Oh, Deb, you’ve done it again. This was perfect. I too had all these things in my CSA box, and thought a salad sounded good, but not the leafy lettuce-y kind. This was absolutely perfect in every way. The pickling of the onions is genious! I think I may export that step to a few other recipes. We ate nearly half of the salad (just my husband and I) right away! Thanks so much for posting.

  121. Made this last night for a simple dinner with friends. Smitten Kitchen = WIN. Also, I’ll note that it works great with green pepper as one of the peppers, so you can save a buck or so and buy the packaged “stoplight” arrangement if that works for ya.

  122. Sarah P

    I have made this several times since you posted it, it is a new favorite of mine. I agree with Winona’s comment that it is good for days if you wait to add the feta until right before serving. I have given up on the tomatoes — I tried it both ways and prefer it tomato-free. I also tried making it with sherry vinegar because I ran out of red wine vinegar. Very good!

  123. stephanie

    i am eating this right now! i thought i had a bell pepper left over but i didn’t so i just skipped it, but did have the tomatoes. so, in essence a greek salad but it’s fantastic!

    my boyfriend hates veggies so he won’t go near it, BUT he did keep coming by to steal the onions out of the red wine vinegar mixture as they were ‘pickling’ and said he could eat just that. i wouldn’t be surprised if he snuck out and drank the leftover juice either…i’ve caught him with the pickle jar ;)

    anyway, thank you so much, this reminds me of a salad from a place i used to eat lunch at that is no longer convenient too and it really hits the spot.

  124. bridget

    well it’s been over six months since you posted (and I saved) this recipe and I’m happy to say I am eating it right now. It is delicious!!! My excuses for not cooking were many but the biggest one is that I have a tiny kitchen. You have made that excuse invalid! Thank you so much for this beautiful site. It is so inspiring. I plan to make one new recipe a week and already have many of yours saved.

    p.s. I’m a vegetarian and SO happy for all the yummy meat-free dishes you have here.

  125. Fyfe

    a salad very similar to this was taught to me by an older Greek woman that i know, now i keep it stashed in my fridge for after running. There’s nothing like a tangy, colorful, COLD veggie salad when you’re sweaty and need something to chow on that won’t undo all that exercise!

  126. Deb,
    I’m new to your site and I absolutely LOVE it! I tried this pepper salad yesterday for lunch and it was incredible. I wanted to let you know my twist though that made it a meal, instead of a side. I just made some bulger wheat a la Ina Garen (cooked in water, lemon juice and olive oil) and added it to this salad and wow was it good and filling!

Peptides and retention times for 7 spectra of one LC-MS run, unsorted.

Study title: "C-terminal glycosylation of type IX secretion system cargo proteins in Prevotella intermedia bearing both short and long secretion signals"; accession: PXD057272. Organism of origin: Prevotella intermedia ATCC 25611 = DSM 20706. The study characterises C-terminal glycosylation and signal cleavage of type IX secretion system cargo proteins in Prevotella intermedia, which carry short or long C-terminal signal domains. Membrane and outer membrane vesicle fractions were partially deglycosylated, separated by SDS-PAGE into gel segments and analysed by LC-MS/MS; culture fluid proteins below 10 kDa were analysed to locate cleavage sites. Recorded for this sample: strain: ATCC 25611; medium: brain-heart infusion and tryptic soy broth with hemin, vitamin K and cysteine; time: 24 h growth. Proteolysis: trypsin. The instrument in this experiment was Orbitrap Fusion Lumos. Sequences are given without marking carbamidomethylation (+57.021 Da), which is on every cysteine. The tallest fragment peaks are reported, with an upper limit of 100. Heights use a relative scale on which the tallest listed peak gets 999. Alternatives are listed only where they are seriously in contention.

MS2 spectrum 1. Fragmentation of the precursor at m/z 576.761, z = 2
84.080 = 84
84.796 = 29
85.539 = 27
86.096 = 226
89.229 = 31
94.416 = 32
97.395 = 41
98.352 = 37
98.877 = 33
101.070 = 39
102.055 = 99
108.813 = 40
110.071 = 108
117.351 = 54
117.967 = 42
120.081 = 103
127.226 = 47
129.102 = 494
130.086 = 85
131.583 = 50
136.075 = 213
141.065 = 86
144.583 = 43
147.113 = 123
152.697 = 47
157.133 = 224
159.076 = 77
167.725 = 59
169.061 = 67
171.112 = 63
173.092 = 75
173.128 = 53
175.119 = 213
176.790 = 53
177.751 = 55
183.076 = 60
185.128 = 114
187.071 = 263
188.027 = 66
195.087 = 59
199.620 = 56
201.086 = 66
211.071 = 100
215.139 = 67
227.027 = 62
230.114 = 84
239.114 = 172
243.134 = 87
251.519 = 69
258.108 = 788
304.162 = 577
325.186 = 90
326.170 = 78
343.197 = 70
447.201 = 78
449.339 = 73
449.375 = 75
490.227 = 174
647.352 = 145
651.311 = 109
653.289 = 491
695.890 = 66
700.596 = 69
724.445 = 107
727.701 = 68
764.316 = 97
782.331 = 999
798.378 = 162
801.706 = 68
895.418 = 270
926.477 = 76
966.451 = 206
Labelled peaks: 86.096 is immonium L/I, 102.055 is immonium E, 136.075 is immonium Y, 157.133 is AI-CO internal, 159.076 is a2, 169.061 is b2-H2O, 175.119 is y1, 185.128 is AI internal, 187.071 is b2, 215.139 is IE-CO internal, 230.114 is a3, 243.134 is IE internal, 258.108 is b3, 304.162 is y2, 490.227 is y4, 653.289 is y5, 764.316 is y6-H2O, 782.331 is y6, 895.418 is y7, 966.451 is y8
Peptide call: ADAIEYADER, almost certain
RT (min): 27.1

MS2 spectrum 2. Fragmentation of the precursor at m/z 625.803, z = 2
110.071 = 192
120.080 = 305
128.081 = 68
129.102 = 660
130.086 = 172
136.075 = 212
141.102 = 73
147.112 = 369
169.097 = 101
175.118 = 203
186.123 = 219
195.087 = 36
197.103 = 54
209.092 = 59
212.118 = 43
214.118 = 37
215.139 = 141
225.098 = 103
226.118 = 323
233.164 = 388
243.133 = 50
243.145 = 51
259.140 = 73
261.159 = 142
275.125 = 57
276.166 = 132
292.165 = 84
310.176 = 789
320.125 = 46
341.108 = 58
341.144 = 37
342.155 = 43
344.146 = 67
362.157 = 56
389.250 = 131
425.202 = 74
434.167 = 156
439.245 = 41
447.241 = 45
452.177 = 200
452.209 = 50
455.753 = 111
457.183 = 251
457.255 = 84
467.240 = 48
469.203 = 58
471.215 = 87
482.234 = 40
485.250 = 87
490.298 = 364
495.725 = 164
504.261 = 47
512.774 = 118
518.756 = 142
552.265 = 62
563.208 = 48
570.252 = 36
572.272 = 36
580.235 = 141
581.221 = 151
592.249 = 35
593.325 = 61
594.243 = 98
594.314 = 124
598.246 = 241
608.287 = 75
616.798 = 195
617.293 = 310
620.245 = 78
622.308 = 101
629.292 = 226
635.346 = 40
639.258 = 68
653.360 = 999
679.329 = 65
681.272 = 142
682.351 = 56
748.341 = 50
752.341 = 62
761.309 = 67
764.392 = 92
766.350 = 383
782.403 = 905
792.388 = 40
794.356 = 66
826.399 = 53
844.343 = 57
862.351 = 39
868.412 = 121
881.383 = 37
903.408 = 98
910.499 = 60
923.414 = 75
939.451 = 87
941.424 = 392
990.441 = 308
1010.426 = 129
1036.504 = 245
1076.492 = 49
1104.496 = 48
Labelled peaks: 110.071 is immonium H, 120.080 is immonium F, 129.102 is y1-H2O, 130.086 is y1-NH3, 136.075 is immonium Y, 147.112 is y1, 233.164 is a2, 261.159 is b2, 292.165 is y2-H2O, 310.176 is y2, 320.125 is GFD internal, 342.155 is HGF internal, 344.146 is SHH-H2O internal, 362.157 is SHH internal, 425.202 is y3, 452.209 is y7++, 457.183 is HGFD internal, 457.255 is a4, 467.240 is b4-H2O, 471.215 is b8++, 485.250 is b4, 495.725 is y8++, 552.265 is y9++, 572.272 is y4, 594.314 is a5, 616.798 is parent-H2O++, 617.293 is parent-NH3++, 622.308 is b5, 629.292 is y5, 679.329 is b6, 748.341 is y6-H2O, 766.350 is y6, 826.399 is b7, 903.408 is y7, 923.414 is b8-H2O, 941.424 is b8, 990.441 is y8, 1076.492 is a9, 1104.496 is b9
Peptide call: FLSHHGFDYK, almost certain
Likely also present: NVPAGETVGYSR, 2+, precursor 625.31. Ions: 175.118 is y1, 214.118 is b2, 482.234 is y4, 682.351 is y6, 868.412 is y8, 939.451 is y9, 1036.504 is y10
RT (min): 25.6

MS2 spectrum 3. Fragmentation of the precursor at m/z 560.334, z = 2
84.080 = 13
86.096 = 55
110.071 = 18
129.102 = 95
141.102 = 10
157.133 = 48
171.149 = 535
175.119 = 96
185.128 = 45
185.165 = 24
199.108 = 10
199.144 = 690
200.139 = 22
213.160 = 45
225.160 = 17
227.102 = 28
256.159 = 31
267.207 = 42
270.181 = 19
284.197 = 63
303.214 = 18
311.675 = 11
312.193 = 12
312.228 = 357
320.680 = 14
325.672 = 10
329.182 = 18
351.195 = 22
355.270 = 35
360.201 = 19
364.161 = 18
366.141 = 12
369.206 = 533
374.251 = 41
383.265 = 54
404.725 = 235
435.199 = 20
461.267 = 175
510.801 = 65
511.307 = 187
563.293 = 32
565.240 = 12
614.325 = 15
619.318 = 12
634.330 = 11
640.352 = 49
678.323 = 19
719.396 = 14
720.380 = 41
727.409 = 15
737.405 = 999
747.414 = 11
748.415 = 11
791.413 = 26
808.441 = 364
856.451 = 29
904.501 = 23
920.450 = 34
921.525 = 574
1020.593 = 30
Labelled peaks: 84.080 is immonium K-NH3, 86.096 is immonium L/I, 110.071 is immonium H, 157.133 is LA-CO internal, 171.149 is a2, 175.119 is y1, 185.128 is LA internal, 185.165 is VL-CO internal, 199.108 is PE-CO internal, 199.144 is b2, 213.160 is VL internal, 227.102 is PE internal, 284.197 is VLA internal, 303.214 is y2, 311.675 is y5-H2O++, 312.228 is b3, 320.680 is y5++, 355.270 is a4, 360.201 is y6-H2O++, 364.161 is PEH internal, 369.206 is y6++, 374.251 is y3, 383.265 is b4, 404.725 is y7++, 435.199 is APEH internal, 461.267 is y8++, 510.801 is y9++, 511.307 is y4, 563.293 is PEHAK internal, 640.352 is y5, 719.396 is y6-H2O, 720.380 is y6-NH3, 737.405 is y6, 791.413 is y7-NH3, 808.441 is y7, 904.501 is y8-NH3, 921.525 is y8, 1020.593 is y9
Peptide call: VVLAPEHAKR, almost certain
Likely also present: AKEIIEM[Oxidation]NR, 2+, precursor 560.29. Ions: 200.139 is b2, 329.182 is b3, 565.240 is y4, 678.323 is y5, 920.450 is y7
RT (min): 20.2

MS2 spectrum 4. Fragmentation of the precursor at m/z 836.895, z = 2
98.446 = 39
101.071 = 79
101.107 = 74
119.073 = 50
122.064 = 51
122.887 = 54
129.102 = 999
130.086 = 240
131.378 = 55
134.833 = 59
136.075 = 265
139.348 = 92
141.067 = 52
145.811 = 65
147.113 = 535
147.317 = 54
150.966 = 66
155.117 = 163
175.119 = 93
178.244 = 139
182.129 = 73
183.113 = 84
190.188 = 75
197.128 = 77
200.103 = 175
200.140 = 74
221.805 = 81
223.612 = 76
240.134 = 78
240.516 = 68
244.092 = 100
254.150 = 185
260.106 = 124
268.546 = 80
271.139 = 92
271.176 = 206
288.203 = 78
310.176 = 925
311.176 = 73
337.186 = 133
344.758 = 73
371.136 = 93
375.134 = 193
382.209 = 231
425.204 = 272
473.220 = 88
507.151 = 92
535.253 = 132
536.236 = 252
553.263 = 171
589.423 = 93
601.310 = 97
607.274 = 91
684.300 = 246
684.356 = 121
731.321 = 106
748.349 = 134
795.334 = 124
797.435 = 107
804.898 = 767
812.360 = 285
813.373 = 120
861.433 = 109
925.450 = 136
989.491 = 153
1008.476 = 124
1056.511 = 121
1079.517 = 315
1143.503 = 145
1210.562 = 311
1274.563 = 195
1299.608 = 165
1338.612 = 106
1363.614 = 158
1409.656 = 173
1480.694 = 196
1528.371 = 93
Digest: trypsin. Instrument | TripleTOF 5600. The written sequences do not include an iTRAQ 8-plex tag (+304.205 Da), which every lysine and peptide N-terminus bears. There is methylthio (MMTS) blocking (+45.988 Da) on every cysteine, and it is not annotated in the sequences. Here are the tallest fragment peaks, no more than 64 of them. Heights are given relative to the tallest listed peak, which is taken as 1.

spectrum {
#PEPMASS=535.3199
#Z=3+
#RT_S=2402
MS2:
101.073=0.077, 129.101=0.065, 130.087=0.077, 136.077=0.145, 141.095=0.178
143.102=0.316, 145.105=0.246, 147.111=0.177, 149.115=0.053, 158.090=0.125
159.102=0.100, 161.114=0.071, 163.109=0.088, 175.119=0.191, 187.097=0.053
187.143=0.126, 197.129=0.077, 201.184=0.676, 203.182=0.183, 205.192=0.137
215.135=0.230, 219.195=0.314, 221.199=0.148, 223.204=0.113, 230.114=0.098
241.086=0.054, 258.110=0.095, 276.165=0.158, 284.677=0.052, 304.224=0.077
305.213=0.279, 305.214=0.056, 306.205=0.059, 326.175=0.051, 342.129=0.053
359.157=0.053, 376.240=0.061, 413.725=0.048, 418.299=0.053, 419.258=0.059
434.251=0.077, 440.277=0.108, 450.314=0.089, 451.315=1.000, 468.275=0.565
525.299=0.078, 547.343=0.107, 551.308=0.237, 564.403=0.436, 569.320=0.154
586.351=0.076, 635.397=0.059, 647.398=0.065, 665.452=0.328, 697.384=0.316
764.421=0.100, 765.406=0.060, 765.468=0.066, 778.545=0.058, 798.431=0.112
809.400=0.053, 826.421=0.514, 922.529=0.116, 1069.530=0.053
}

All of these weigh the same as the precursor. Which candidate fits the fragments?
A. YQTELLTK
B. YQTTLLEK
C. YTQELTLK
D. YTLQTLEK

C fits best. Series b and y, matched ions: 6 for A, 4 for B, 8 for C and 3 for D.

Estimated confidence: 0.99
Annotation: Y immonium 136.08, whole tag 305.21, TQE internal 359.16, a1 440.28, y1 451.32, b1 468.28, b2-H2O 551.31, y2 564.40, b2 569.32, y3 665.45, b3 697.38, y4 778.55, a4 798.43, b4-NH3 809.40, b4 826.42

127. Which Jennifer

    Only my oldest child thought this edible, but the kids just don’t count. My husband and my guests thought it divine. I needed it as a dinner rather than a side, so I followed Kysta’s advice and added bulgur wheat to it and I also served it with cold thinly sliced grilled teriyaki chicken. I put all colors of peppers, including green, in, and it was still fabulous. Lemon/lime juice is our acid of choice around here, so I cut the amount of vinegar solution I put into the salad by half and put in as much lemon juice.

    It is a beautiful salad, holds up for several days, and it was the perfect solution to “What will I feed my guests when they arrive sometime between 9 and 10 pm?” I just pulled it out of the fridge and were they ever impressed. A definite keeper.

  128. jennie

    Trying this tonight with Quinoa(first try EVER). Tim and I just started the Mayo Clinic Diet (not a diet-a way of life) my mother informed me…hmm….well-it includes very limited amounts of meat, so I am looking for some vegetarian meals. Looks like dinner after teaching sixth graders all day in an un-air conditioned building (the high today was 95!).

  129. Seamus

    Excellent recipe. For those of us who like it spicy, some chopped jalapeno is a nice addition. The vinegar mitigates some of the fire. I plan to enjoy it with shrimp kebabs & vino on a beautiful Memorial Day weekend.

  130. Amy M D

    Tried this for our Memorial Day picnic and it was a huge success. I left out the olives, not being a fan, also added a little bit of green pepper for the color. I loved loved loved it!

  131. mary op

    WOW…was looking for a healthy salad that was full of flavour and I found it!
    We went out for Ahi Tuna appetizer and came home after and we ate this. It sat in the fridge about 5 hours and the flavours came together nicely.

  132. Alexis

    Cannot tell you how many times I made this since it appeared here. I love this salad and it is the hit of any party I bring it to. Am making it again now. It is absolutely gorgeous, healthful and outrageously tasty.

  133. Danielle S.

    This salad was so fantastic. It tasted a lot like the pasta salad I make minus the pasta and broccoli. I normally get lazy and just douse my salads with pre-made dressings, but this dressing was so simple to make and so delicious. I have to rethink the way I make salads.

    I’ve really been enjoying your blog. It’s been an adventure making the various recipes I read this summer. They are tasty, simple and just bring out the flavors of the food so much more.